Eniola Akinkuotu, Abuja
The National Agency for the Control of AIDS has said that truck drivers are among the highest carriers of the Human Immunodeficiency Virus in the country.
The Director-General of the NACA, Dr. Sani Aliyu, said this in an interview with our correspondent on Friday.
Aliyu said that a survey showed that many truck drivers engaged in sexual activity without protection when they were far away from home and then returned to infect their spouses.
He explained that transport and allied workers were vulnerable to HIV but not sufficiently recognised as ‘most at risk populations, even as they serve as ‘bridge populations’ between the female sex workers and the general population, including their wives.
The NACA DG said this was what informed a project known as STOP: Strategic Travellers’ Outreach Programme.
He said, “The survey showed that a third of the transport workers had never used a condom and 70 per cent of them had between two and five partners in the last one year. So there is significant high risk sexual activity.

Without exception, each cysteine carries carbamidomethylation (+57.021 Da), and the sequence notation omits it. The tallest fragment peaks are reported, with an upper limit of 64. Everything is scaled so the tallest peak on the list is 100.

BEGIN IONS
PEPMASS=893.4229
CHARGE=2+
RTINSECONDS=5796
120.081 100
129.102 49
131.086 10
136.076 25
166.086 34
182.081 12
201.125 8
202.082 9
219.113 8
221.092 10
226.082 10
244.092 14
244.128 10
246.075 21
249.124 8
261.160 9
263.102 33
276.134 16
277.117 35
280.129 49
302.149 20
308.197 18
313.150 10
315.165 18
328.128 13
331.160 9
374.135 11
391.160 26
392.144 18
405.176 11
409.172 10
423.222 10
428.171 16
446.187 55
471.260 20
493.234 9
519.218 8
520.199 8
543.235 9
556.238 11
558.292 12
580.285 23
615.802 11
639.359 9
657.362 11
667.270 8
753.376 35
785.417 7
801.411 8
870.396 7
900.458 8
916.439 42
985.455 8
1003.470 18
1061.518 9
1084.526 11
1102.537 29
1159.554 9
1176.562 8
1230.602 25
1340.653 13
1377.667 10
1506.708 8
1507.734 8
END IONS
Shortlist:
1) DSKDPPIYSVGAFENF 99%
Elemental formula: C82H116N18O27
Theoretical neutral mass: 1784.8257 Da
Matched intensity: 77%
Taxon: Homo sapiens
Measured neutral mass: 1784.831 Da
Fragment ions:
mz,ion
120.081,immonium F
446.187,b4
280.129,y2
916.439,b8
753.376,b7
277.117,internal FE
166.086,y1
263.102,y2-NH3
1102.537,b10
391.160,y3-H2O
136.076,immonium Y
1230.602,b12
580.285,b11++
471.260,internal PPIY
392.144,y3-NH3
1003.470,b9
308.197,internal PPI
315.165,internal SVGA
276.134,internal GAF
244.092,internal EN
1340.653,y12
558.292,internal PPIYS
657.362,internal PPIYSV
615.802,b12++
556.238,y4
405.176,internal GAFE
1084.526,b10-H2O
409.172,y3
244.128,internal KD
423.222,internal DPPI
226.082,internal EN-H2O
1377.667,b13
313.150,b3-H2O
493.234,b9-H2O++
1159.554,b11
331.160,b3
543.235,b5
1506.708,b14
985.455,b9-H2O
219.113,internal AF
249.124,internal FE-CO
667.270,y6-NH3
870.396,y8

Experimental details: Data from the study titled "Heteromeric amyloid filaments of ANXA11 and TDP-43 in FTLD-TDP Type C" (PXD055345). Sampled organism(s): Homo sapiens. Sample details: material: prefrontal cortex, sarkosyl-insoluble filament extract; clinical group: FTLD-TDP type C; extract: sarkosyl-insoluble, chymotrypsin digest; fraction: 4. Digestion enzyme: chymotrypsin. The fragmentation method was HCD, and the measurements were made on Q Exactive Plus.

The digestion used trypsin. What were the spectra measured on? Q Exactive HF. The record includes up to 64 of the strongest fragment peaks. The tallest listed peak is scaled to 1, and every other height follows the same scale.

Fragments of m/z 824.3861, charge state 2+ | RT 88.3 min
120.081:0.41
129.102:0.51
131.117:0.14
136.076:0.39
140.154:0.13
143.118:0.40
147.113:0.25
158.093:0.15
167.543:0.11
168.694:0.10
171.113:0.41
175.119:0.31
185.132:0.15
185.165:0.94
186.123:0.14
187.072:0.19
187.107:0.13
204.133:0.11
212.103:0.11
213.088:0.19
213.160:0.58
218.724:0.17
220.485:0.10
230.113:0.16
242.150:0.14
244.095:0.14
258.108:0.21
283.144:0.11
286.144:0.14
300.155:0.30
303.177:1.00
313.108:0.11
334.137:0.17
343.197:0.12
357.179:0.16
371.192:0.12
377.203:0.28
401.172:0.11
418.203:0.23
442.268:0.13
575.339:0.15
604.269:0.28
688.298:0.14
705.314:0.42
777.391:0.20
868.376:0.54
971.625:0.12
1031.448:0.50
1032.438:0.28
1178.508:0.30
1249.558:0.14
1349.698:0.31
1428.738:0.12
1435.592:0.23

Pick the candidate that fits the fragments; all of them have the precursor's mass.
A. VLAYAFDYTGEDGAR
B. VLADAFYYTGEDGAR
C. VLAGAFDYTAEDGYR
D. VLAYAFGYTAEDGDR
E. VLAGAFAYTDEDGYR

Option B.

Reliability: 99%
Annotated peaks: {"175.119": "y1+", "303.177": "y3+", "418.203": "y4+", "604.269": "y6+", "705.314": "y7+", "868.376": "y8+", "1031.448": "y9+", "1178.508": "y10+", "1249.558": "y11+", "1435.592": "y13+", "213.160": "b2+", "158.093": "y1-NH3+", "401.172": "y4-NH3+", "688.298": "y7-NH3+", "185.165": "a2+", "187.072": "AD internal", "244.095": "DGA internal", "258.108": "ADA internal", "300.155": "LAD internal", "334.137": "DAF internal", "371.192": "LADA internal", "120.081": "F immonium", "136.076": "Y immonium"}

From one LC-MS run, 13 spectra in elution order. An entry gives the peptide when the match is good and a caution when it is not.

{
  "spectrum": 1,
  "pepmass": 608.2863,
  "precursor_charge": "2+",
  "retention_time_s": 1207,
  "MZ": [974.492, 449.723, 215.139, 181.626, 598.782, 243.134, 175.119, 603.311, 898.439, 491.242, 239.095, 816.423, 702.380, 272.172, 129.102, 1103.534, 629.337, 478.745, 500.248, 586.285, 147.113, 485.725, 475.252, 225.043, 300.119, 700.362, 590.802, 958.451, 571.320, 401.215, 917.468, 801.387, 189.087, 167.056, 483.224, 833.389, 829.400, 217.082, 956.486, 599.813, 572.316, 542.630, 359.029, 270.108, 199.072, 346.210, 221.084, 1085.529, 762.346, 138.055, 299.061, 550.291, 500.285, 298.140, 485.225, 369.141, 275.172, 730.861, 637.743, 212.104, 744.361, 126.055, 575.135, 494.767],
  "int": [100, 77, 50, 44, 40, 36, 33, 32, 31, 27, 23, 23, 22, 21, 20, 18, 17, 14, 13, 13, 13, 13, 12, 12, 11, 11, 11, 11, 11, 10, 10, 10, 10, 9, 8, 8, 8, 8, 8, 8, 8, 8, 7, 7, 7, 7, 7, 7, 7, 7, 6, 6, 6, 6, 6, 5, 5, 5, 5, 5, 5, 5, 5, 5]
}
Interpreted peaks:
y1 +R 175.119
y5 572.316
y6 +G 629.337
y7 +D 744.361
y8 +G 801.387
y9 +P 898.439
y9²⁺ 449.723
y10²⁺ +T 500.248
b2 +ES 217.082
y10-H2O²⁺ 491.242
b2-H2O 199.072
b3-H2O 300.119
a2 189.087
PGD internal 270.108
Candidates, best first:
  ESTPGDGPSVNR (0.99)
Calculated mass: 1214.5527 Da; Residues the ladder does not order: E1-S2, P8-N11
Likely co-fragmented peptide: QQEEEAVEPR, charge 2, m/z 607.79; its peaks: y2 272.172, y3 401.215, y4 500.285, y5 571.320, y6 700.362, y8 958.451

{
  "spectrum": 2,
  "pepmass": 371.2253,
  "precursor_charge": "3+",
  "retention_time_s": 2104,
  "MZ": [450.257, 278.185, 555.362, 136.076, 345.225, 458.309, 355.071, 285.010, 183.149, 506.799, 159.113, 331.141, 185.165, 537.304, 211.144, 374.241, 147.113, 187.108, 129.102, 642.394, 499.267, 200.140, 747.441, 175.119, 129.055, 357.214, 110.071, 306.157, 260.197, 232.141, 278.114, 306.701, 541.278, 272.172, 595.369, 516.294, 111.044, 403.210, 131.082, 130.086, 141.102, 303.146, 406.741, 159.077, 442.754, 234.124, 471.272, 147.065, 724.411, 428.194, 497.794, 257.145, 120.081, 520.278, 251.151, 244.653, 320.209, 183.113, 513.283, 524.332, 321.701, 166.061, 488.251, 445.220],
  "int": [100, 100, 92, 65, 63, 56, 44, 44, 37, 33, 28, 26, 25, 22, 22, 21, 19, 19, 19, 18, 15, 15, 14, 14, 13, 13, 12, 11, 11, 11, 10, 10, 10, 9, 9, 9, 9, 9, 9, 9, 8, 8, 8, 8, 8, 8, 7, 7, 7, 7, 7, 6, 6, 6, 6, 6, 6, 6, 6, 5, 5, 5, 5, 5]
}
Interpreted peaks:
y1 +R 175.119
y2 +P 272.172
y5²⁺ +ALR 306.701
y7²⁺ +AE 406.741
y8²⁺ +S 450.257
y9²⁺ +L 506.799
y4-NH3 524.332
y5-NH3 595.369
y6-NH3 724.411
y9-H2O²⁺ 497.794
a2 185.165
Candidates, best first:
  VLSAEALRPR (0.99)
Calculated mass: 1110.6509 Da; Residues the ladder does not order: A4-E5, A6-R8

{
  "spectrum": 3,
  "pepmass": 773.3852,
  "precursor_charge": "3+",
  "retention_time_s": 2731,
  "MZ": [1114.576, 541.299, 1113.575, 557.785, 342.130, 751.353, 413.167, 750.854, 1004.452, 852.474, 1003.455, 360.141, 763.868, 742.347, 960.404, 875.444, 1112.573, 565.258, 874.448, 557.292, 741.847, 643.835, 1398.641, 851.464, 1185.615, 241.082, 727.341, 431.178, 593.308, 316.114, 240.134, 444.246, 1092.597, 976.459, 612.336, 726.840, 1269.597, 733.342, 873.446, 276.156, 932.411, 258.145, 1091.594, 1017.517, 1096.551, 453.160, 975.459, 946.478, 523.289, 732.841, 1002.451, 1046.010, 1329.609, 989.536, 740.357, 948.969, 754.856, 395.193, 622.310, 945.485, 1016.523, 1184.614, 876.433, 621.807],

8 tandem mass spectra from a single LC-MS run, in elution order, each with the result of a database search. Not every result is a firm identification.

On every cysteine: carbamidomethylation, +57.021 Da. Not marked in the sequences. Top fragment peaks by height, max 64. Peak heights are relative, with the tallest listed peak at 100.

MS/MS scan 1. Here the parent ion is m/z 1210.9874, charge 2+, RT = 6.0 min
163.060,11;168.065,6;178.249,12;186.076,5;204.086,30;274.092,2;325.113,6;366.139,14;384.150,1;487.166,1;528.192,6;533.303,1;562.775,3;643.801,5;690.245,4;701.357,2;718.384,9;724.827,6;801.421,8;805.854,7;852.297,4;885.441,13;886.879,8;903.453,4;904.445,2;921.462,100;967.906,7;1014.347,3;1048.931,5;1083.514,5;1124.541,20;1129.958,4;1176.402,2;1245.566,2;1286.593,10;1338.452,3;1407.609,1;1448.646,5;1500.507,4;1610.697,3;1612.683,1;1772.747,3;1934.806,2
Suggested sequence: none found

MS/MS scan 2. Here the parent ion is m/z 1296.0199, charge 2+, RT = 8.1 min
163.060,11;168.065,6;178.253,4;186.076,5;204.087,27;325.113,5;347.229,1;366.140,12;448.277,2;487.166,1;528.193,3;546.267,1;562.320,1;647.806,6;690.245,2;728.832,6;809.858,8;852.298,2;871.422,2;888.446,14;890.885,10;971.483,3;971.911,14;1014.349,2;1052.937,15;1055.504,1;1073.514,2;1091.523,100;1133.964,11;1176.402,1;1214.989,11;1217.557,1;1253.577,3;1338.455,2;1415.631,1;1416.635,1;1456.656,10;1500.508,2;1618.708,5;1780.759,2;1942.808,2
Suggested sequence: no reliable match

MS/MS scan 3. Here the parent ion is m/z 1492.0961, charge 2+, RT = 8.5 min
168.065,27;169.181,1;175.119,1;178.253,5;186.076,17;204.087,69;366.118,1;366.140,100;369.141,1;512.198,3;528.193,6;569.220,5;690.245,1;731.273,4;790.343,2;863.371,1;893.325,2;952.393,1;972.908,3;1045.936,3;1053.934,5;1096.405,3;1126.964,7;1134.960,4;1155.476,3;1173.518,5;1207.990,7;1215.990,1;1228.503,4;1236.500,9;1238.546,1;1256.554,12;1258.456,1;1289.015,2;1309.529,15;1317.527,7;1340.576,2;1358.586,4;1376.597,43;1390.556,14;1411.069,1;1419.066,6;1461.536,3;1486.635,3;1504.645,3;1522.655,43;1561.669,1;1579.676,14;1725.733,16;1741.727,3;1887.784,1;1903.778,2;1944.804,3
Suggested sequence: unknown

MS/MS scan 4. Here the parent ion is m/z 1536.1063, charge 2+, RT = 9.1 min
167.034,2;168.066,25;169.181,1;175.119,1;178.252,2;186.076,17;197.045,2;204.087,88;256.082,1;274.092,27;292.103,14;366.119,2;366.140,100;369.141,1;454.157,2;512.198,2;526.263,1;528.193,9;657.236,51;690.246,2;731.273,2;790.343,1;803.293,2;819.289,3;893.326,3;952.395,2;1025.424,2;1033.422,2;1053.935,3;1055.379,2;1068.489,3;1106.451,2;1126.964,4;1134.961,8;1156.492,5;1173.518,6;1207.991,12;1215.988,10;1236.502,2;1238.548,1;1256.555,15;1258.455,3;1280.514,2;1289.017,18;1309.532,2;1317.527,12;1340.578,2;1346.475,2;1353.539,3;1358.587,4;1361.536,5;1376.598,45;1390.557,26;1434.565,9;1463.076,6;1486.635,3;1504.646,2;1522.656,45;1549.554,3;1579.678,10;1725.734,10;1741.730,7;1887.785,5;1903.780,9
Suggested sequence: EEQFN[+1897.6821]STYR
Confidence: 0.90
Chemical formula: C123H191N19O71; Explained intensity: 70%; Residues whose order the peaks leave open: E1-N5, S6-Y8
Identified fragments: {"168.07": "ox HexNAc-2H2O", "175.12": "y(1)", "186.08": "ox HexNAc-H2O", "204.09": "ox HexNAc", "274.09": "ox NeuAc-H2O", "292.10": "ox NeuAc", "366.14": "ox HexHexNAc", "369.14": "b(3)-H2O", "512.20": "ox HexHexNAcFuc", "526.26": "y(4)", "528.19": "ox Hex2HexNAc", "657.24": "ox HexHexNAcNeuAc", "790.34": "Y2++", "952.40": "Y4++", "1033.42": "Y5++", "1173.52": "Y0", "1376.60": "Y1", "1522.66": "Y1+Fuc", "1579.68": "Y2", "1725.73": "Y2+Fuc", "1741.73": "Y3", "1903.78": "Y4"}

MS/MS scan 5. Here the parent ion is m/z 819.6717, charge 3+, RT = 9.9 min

“As a result of the survey we decided to meet with partners. There was a need to invest more resources in fighting HIV in hotspots related to the transport sector.”
Aliyu said the fact that ECOWAS countries allowed free movement of persons and goods had made it easier for the virus to spread among the citizens of the affected countries.
He said this was what informed the decision of the Federal Government and some ECOWAS nations to set up the Abidjan-Lagos Corridor Organisation which comprises Côte d’Ivoire, Ghana, Benin, Togo and Nigeria
Aliyu said that NACA had been able to set up some units at major transport hubs in Sagamu, Ogun State; and Obollo-Afor in Enugu State. He added that the transport hubs at Wudil in Kano State and Obajana in Kogi State would also be part of the programme in the near future.
The NACA DG added that there would be a national survey on HIV to ascertain the number of persons affected by the disease.
He said, “It will hold sometime in June across the country. We have divided the country into six geo-political zones and we will be taking one state per zone each month. We hope to finish between December and January, but certainly before the elections start.
“The survey will give us a true picture of the prevalence of HIV. It will also provide us with information about hotspots so that we can redirect resources, particularly the resources of partners, because as you probably know. There has always been a debate about the true prevalence of HIV in Nigeria.”
In his remarks, The Country Director of the United Nations Programme on HIV/AIDS, Dr. Erasmus Morah, said there was a need for security agents to exercise caution when dealing with sex workers.
He said since it had been established that sex workers were among the key drivers of the HIV epidemic, there was a need to collaborate with them and not hound them.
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